The role of the experimenter.
It is worthwhile to note that in the current study an experimenter and not the mother interacted with the newborn. While many of the reports using the SFP employ the mother, a very large number of papers employ a stranger. When the effect of the experimenter was directly compared, Lamb et al. found that infants from one month of age showed more orientation and initiation towards the stranger , and the differences in how they behaved with the stranger and the mother affected the baseline and reunion phases, while the infants’ behaviours in the still-face phase were comparable between the two types of interactive partners. This means the still-face effect is less pronounced with mothers and stronger with a stranger experimenter , and this in part could explain why the reunion phase is the most variable with regard to potential adaptive regulation over repeated experience.
A relative limitation of the study was the lack of a control group. One reason for not employing a control group was that our earlier experiment , which used same methodology and the same outcome variables, found that a control group showed no behavioural changes over comparable three times three-minute-long periods. Thus, there was no reason to expect that a control group would provide phase-specific responses the second time when it did not the first time.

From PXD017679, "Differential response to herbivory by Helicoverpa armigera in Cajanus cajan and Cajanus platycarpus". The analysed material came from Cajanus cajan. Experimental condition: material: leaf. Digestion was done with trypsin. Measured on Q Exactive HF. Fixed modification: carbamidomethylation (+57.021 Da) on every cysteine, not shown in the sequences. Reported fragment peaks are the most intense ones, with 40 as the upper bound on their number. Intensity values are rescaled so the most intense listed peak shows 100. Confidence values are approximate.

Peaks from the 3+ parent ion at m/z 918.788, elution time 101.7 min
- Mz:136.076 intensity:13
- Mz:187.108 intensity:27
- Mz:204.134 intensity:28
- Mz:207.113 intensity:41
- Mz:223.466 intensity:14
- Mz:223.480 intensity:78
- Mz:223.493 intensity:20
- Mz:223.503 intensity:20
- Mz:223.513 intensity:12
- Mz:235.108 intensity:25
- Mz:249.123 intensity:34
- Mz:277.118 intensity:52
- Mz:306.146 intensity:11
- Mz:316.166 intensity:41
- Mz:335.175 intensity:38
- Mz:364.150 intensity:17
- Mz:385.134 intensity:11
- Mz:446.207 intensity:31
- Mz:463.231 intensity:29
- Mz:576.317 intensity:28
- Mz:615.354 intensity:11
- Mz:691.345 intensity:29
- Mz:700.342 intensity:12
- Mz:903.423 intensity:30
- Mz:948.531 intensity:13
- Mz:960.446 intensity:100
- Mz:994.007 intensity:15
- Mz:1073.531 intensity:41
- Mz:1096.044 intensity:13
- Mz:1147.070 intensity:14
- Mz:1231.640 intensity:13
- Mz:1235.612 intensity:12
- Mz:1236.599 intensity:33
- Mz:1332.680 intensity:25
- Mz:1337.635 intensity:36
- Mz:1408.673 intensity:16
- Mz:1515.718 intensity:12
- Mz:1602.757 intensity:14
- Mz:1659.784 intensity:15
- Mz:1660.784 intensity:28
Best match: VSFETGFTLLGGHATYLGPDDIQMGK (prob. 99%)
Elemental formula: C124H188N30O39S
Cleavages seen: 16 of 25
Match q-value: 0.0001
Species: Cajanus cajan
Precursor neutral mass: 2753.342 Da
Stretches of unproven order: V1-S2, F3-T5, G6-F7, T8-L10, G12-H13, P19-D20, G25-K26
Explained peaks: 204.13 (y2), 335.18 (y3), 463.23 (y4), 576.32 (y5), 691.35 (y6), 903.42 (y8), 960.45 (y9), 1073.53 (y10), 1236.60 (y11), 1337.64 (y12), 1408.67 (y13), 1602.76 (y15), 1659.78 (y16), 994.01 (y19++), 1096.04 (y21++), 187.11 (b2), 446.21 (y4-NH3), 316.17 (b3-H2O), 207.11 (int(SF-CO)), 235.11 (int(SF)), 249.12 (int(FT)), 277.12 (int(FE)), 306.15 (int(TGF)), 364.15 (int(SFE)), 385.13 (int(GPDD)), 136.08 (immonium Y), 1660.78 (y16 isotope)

Further studies, however, should not only try to replicate the findings but also include a control group in case a naturally occurring decrease in gaze occurs at three to six minutes, followed by an increase at six to nine minutes for the second, but with no change the first time without an intervention.
A relative limitation of the study is that obstetric factors have not been considered in the statistical analysis. There are four studies in the literature that have examined the effect of very low birth weight, prematurity and responses to the SFP. Segal et al.  administered the SFP to sixteen preterm (24–36 weeks GA at birth) and 18 full-term (38–42 weeks GA at birth) infants at seven months of age and found that both groups showed the typical still-face effect and responded to the situation comparably in all three stages, with the difference that preterm infants displayed fewer “big” smiles during the still-face phase.